The wasp then emerges by chewing a neat, circular hole in the mummy, to mate and reproduce. They feed on nectar and honeydew from the aphids (see below) – this process takes about 10-14 days.

    Each female wasp now parasitises about another 100 aphids, and so the cycle continues. Aphidius colemani can be found in our environment already – but can be purchased and introduced into areas where there are heavy aphid infestations.

    Because aphids breed very quickly, it is important to introduce Aphidius colemani at the first sign of aphids.

    Honeydew

    Honeydew is a sugar-rich sticky substance secreted by aphids and some scale insects as they feed on plant sap.

    Ants and wasps may eat honeydew. Ants may even “milk” the honeydew from aphids, which benefit from the presence of ants due to their ability drive away predators such as ladybirds.

    Honeydew can cause sooty mould on plants such as milkweed.

    Sooty mould

    Plants become blackened and are usually sticky. This is more likely in dry conditions as rain washes the honeydew away.

    Although the mould is not feeding on the plant, it restricts light reaching the leaves – and the plant cannot breathe. Pest and disease problems are always more likely where plants are struggling to survive.

    Wipe down as many of the leaves as you can using a damp cloth. This will get rid of most of the sooty mould, and allow the plant to photosynthesise properly.
    Check any branches that have been cut back in case disease has entered via the wounds. These branches should be trimmed right back to clean, healthy wood. If necessary go right back to a main stem.

    Water the plant regularly – even in wet weather. If it is in a rain shadow, then the roots will be very dry, and the plant will be under even greater stress. You must not let your plant dry out.

    Feed with some garden compost, or sifted well-rotted manure. Just a few centimetres on the surface and either watered, or lightly forked in will make a huge difference. Top-dress the surface with leaf-mould now and in the autumn. This is a wonderful soil conditioner, and will make a real difference to the quality of the soil the plant is growing in. An alternative to leaf-mould would be any of the soil conditioners available from your garden centre.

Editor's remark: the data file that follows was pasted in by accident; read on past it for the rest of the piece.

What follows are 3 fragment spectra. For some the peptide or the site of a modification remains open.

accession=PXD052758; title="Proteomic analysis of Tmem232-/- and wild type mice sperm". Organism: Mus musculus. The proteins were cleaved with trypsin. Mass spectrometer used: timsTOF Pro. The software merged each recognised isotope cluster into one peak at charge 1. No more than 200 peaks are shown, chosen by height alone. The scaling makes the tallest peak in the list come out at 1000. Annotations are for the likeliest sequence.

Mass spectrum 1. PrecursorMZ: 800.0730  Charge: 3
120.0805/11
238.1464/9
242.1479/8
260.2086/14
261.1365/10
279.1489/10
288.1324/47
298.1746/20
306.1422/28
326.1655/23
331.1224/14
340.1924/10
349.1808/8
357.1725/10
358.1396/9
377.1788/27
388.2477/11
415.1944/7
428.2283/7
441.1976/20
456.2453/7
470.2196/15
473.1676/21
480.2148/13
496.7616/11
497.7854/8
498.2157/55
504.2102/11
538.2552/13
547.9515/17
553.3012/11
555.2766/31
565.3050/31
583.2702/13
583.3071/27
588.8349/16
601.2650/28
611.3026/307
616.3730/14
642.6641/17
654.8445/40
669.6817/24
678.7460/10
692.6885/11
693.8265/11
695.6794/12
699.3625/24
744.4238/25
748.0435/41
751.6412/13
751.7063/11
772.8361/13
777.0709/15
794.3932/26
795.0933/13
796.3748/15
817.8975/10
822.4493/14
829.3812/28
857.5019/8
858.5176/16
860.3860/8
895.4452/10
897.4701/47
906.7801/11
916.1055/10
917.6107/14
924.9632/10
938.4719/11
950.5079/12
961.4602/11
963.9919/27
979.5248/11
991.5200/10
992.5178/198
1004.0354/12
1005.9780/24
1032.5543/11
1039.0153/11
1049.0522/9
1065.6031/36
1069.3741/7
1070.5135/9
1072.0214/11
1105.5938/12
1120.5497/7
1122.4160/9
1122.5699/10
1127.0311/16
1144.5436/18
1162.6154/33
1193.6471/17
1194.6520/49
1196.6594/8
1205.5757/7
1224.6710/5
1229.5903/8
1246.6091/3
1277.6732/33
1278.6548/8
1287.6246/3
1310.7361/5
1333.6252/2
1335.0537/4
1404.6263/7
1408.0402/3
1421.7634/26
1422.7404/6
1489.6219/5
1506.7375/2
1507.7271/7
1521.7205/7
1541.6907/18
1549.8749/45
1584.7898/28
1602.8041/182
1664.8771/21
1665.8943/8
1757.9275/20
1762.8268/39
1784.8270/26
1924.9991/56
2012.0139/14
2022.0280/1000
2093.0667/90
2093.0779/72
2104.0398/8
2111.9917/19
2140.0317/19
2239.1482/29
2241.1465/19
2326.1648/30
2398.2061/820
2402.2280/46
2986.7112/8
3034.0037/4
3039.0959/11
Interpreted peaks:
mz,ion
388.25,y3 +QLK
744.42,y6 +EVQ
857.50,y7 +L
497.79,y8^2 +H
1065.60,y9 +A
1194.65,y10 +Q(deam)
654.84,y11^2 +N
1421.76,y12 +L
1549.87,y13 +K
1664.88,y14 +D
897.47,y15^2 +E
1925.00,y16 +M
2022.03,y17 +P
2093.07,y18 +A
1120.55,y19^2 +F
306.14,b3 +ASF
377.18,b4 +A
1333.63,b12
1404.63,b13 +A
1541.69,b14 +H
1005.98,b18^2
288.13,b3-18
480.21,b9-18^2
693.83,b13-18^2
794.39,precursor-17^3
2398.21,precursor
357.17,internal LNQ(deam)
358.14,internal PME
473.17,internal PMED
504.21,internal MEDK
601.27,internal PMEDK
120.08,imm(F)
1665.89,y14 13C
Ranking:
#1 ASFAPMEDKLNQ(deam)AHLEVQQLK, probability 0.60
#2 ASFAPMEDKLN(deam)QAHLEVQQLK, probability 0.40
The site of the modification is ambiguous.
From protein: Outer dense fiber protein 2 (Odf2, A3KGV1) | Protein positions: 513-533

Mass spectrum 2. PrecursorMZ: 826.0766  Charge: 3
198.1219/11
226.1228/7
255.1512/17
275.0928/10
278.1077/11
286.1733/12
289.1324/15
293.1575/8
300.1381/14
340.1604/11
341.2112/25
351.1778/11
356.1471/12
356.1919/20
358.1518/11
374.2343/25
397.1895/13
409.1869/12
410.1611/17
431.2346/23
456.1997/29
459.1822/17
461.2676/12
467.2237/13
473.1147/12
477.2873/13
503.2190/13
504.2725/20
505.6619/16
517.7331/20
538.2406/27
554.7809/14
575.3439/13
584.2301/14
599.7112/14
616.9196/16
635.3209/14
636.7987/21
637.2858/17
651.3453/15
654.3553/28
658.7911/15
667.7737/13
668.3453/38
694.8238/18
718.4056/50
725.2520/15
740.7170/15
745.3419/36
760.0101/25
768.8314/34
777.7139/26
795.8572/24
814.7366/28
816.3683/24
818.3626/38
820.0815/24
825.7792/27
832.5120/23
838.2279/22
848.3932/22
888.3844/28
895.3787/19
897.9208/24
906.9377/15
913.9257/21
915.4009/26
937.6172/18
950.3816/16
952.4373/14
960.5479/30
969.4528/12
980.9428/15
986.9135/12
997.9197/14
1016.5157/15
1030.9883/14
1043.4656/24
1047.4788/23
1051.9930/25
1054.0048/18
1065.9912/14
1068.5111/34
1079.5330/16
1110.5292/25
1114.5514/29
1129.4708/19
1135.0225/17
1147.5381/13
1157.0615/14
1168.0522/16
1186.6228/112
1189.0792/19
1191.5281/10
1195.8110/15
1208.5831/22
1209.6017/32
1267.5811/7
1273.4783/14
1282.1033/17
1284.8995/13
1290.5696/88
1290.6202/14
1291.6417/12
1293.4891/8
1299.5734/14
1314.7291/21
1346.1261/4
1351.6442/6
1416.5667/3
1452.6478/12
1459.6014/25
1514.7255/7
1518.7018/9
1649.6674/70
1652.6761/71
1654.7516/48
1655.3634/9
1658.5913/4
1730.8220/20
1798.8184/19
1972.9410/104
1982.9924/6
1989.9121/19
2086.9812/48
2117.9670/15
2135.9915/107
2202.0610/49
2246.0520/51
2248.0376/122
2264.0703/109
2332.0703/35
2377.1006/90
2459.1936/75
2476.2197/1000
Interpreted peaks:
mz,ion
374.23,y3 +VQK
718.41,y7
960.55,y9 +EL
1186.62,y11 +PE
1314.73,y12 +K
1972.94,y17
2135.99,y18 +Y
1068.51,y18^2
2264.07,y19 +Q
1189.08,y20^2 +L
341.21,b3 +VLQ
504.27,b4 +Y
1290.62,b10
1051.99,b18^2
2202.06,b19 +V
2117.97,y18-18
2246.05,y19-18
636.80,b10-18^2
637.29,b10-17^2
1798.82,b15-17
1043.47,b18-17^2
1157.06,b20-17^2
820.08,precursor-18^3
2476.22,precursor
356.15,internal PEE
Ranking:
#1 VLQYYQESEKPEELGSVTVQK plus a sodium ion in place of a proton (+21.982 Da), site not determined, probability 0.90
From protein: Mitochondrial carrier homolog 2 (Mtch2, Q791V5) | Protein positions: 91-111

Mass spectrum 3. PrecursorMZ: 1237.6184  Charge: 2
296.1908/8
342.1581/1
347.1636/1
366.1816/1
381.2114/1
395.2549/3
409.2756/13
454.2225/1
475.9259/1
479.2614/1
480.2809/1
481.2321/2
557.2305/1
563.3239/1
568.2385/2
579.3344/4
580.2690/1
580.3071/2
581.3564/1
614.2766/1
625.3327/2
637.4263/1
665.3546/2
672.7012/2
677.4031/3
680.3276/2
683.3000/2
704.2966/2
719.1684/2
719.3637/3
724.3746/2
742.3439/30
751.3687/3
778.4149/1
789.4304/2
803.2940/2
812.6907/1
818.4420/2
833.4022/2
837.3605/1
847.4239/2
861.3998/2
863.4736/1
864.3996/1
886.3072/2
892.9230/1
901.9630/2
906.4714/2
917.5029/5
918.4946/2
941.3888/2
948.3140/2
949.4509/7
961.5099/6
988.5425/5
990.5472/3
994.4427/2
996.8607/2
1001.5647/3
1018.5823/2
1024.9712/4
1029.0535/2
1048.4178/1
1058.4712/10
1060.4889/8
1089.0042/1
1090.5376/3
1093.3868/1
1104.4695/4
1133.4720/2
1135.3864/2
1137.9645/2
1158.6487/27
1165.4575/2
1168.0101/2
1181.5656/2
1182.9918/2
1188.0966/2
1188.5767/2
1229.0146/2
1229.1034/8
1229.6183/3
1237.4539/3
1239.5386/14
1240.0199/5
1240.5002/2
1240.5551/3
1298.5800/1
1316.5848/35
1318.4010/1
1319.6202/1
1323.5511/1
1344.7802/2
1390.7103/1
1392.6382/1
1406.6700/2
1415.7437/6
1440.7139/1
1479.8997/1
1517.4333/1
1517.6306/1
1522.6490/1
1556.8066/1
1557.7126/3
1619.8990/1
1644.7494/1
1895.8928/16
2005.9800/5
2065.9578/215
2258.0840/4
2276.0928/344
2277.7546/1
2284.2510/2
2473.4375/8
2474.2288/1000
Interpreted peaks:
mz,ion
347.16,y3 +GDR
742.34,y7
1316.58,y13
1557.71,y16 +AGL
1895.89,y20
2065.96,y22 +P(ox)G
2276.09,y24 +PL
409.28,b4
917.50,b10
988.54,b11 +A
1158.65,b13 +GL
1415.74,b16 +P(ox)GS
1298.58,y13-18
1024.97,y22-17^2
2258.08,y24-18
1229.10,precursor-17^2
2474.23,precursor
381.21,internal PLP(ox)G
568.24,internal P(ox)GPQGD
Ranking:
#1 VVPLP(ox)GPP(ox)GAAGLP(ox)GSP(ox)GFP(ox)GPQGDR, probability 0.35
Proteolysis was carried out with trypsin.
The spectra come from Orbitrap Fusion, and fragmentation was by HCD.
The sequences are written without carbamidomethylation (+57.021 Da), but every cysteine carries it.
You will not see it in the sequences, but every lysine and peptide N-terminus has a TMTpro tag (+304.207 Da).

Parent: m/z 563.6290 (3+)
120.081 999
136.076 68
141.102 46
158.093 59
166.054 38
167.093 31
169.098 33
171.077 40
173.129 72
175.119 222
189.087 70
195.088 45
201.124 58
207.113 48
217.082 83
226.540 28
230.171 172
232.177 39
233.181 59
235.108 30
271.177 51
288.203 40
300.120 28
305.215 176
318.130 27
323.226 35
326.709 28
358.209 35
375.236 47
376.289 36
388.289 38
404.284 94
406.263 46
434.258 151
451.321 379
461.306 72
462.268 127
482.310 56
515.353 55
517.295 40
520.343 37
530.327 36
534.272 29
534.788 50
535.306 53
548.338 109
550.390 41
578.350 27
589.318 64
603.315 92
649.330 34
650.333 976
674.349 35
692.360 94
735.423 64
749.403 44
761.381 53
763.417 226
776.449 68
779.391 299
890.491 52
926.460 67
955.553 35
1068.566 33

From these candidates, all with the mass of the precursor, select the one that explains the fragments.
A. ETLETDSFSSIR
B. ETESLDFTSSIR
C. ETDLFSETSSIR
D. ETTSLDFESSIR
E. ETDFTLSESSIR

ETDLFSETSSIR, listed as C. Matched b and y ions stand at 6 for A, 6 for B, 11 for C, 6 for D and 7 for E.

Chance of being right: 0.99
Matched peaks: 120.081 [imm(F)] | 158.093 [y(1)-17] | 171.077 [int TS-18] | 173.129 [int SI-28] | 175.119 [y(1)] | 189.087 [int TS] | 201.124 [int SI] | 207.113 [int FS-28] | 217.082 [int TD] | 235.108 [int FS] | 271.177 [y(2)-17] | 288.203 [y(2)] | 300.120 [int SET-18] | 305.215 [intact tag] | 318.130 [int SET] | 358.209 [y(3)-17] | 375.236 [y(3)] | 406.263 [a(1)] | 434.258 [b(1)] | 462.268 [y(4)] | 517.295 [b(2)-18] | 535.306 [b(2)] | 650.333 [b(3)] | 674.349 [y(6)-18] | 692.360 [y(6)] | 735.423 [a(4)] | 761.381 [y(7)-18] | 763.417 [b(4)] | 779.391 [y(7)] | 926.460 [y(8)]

#15850

    Jacqui
    Moderator

    More about aphids/ants from people in Florida and (I think) India:

    As I’ve been thinking about the aphids, in particular, the
    relationship with ants and the species specific to milkweeds, I do
    not believe this species is harvested or protected by the ants, at
    least not here in FL. The ants, small, most likely argentine or white
    footed ants, roam the milkweed and take the smallest monarch larva
    regularly in the summer here, but do not, in my observation, appear
    to be interested in the aphids. It may be their “honeydew” is not
    palatable to the ants being derived from milkweed sap. The aphids may
    penetrate deep enough to reach the latex, but probably they feed on
    the sap near the outside of the stem or, since they concentrate at
    the growing tips of the plants, are able to reach the latex at that
    point, but that is pure speculation on my part. As there are many
    species of aphids and many species of ants, we simply may not have
    the right combination of species present or there are no ant species
    interested in this particular species of aphid. That, in general,
    also would explain why the lady bug larva and hover fly larva do so
    well. The ants may not be interested in them either since they feed
    on the aphids and absorb their contents.

    Dale McClung

    > >http://www.hort.wisc.edu/mastergardener/Features/insects/aphids/aphids.htm
    > >Some species of ants are attracted to and feed on the honeydew. Ants will
    > >protect the aphids from natural enemies and will actually carry them to new
    > >plants when the food source is depleted. Some ants even go so far as to
    > >build small shelters for the aphids or to keeping root-feeding aphids inside
    > >their own nests. A few species of aphids have become so dependent on their
    > >ants that they won’t even excrete honeydew unless stimulated by an ant!
    > >However, if aphid numbers get too high the ants will feed a few aphids to
    > >their larvae. And the ants are better at protecting their aphid herds from
    > >some natural enemies (such as ladybugs) than others (such as lacewings or
    > >hover fly larvae). No only do they fight off or kill the predators, but they
    > >also remove the eggs of some.